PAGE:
The quality of materials is about average for the full-size truck class. On the classier Tundra trims, such as the 1794 Edition, there are some nice surfaces on the doors and the dashboard, but most of the center console is constructed with hard plastics.
Travis' take: I like the massive space inside the Tundra. For a work truck, the Tundra could work out well. But I'm not impressed by the cabin's overall look and feel. The Ram 1500 and GMC Sierra 1500 have a classier look inside while still feeling robust.
How is the Tundra's tech?
Base versions of the 2021 Tundra get a 7-inch touchscreen and midrange and upper trim levels get a larger 8-inch screen. These screens include Apple CarPlay® and Android Auto™ smartphone integration, which means you can easily connect your phone to display and use many of your phone's apps right on the touchscreen. Screen resolution is below average for the class, however, and the audio quality on the base sound system is a bit underwhelming. If you're an audiophile, keep an eye out for some of the optional sound systems that Toyota offers on the Tundra.
Voice controls are similarly mediocre. The Tundra's voice control system requires fairly specific commands, and there's not really a whole lot you can actually activate. As for advanced driver aids, the 2021 Tundra does come standard with adaptive cruise control, forward collision mitigation, and lane departure warning.
Travis' take: No surprise here: An old truck does new truck stuff poorly. Sure, there are a number of available driver aids on the Tundra, and it's nice they're there. But they make a lot of warnings and beeps. I'd rather have these systems be a bit less sensitive (and as a result be a bit less annoying), or at least have a larger range of adjustments for warnings. Oh, and the stereo—definitely look for the optional 12-speaker system because the base six-speaker unit isn't loud enough for most sing-alongs.
How are the Tundra's towing and hauling?
A big advantage to having a big V8 usually translates into big towing and hauling capability. With the Tundra, that's certainly the case. Towing capacity, when properly equipped, tops out at more than 10,000 pounds. The Tundra also has a respectable maximum payload capacity of 1,730 pounds. These numbers will vary depending on the exact configuration and features that are equipped to your truck, but overall the Tundra is competitive in the full-size truck class.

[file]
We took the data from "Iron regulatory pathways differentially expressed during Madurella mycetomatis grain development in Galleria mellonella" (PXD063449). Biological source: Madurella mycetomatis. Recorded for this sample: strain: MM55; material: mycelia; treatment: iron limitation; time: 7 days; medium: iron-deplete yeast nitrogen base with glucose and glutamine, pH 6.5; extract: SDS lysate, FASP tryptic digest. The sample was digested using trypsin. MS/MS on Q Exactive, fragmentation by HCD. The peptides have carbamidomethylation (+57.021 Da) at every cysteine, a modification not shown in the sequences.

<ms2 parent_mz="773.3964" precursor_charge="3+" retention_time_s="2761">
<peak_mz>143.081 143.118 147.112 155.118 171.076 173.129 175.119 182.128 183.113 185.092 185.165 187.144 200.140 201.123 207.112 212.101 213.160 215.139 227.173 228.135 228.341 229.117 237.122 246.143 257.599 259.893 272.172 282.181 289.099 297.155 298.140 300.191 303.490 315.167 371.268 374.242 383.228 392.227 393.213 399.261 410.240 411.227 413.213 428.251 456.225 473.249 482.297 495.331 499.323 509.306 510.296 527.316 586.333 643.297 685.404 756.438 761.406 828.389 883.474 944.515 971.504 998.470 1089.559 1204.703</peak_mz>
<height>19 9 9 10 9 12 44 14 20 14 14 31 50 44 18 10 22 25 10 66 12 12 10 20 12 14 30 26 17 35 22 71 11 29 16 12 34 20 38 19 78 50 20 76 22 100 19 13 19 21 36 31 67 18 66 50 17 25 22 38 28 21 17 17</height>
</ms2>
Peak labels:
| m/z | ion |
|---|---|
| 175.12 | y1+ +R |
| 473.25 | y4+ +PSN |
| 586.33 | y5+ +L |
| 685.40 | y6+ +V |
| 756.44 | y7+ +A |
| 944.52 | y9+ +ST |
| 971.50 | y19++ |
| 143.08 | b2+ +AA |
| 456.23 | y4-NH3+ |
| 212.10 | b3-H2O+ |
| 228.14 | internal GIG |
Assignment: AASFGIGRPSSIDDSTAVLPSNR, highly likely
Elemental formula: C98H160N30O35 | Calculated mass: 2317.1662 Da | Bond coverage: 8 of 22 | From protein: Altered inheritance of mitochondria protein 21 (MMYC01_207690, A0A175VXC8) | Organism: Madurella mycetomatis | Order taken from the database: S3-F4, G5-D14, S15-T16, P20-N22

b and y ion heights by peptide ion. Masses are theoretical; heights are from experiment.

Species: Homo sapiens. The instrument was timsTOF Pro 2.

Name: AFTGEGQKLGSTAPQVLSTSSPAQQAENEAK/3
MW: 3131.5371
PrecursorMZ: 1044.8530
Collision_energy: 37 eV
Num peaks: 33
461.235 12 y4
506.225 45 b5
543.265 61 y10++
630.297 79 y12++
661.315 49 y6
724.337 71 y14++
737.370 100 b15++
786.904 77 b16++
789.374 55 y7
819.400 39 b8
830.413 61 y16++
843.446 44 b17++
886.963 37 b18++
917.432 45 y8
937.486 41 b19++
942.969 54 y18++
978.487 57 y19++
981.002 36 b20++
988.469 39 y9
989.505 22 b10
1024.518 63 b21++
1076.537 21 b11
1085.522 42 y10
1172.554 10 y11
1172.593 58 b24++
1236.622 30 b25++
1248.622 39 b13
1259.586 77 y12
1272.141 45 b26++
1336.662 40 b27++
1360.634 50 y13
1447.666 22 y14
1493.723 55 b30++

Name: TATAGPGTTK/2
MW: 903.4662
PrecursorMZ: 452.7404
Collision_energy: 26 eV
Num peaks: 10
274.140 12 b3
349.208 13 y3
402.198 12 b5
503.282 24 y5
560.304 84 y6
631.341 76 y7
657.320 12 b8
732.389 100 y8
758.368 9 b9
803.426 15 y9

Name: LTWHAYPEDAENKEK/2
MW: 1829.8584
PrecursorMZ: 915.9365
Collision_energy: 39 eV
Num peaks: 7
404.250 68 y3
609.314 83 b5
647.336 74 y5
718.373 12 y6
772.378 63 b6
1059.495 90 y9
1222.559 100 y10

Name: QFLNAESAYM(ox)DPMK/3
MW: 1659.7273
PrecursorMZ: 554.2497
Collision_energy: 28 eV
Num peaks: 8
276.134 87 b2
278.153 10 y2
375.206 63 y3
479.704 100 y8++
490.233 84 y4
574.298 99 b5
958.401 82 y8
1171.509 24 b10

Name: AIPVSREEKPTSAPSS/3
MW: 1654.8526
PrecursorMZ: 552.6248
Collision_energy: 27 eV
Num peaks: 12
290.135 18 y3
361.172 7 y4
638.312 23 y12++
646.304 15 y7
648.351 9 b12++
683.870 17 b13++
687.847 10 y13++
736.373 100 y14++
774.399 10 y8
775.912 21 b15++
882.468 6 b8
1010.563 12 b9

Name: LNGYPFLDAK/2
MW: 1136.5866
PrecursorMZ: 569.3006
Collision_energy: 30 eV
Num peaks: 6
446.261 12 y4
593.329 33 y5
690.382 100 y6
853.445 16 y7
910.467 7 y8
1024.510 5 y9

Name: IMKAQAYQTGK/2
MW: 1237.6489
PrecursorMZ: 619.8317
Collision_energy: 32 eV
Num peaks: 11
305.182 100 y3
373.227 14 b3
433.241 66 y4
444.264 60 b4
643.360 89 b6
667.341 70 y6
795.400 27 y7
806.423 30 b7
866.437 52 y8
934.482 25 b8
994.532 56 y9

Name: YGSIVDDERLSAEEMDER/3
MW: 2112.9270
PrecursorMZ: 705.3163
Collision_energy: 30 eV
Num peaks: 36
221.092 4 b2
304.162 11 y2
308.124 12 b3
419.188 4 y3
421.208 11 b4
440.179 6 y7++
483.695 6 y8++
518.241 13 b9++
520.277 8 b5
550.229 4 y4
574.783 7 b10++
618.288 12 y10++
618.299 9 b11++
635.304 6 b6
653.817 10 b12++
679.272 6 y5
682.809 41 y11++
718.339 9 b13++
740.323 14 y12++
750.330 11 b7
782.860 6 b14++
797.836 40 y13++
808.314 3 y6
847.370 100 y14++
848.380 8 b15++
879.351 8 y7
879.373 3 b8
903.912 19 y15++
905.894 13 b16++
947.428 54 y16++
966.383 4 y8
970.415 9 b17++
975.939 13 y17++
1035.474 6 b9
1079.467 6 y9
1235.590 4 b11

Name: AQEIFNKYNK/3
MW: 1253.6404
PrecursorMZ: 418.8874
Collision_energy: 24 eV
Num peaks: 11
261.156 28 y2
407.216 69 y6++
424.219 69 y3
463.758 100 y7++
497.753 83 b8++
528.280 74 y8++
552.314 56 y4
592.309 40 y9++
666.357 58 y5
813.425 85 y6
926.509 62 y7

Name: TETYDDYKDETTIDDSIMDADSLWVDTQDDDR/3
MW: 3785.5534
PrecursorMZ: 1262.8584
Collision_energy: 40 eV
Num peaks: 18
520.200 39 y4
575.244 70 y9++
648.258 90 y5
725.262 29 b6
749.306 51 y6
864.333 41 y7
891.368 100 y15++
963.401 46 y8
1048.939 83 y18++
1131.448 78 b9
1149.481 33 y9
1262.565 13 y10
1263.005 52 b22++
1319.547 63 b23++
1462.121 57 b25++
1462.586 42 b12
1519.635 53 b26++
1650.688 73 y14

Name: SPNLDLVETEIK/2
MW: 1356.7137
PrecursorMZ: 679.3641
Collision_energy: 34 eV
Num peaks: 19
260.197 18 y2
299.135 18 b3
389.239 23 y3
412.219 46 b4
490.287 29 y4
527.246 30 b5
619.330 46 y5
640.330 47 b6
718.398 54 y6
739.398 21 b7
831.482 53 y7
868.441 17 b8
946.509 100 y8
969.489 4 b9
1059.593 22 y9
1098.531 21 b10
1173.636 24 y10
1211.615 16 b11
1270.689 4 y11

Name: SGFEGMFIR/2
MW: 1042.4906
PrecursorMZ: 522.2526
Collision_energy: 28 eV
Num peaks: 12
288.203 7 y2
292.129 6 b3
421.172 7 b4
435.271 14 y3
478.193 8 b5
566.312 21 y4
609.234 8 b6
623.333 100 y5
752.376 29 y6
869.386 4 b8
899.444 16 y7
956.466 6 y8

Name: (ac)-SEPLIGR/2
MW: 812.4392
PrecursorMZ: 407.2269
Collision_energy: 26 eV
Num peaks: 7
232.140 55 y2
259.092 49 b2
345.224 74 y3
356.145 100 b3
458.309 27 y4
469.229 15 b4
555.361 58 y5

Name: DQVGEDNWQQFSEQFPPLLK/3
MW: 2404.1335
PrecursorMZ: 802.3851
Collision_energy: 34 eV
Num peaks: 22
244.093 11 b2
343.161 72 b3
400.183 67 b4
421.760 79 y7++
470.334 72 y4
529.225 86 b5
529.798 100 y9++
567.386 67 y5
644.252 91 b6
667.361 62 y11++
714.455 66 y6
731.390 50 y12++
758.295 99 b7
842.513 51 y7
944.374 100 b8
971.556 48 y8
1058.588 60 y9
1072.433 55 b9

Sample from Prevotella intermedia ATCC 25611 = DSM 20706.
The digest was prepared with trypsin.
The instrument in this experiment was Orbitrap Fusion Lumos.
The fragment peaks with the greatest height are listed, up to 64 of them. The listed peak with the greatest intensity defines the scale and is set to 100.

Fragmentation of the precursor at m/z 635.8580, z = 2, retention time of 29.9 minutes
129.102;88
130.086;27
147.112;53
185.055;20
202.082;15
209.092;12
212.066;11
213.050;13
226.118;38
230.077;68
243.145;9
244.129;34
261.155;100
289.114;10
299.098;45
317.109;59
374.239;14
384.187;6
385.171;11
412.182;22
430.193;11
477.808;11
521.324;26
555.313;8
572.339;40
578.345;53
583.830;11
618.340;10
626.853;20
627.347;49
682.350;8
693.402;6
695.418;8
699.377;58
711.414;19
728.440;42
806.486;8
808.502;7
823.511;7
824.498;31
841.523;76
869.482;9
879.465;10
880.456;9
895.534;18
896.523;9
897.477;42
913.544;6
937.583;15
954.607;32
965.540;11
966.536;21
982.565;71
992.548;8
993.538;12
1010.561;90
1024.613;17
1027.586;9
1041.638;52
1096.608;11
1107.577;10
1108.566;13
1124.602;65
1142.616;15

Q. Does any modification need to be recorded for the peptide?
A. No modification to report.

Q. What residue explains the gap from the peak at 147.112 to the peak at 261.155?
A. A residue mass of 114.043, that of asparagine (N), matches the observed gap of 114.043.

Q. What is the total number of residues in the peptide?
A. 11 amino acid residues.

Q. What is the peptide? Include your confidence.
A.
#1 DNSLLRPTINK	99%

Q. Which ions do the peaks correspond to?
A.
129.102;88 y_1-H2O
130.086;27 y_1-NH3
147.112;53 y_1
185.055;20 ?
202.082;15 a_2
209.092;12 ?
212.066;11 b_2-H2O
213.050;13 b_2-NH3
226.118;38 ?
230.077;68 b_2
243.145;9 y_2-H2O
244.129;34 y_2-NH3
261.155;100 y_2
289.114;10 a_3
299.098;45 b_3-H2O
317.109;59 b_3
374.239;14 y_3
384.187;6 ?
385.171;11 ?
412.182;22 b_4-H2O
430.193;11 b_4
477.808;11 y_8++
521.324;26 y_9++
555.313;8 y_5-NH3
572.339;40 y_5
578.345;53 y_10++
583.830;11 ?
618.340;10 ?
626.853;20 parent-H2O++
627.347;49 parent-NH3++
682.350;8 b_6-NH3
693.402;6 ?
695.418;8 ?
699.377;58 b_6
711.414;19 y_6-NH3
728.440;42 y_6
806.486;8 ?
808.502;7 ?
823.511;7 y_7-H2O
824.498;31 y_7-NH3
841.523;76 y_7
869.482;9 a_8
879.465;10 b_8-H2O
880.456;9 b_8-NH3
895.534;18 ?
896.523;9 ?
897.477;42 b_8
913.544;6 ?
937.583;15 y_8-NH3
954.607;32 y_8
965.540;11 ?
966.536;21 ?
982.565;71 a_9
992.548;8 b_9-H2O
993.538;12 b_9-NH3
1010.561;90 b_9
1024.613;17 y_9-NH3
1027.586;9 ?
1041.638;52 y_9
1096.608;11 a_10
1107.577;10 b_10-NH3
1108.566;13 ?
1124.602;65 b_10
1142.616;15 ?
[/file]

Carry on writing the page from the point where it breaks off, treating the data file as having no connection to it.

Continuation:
Travis' take: This is one of the few places where the Tundra shines. If you need to pick a truck that can tow and haul, and do so with very little nonsense, it might just be the Toyota Tundra. The torque provided by the V8 makes towing a relatively easy experience. If I needed to tow a trailer on a regular basis, I'd take a hard look at this Toyota.
What other trucks should I consider?
There are a limited number of full-size trucks available, and each has its own unique appeal. The Ram 1500 offers a near-luxury interior with a ride quality that leads the class. The Ford F-150 is a highly versatile pickup with lots to offer when it comes to available engines and varying configurations. The Silverado 1500—and its more luxurious corporate sibling, the GMC Sierra 1500—should be considered as well.
If I decide on a Tundra, which one should I buy?
The 2021 Tundra comes in six trim levels: SR, SR5, Limited, Platinum, 1794 Edition, and TRD Pro. The base SR is a very bare-bones work truck. The Limited, Platinum, and 1794 trims offer the nicest interior and the most features. The TRD Pro serves up serious off-roading capability via special hardware and software. We think the best middle ground is the SR5. It gets a number of upgrades compared to the standard truck without adding the unnecessary cost of some higher-level creature comforts.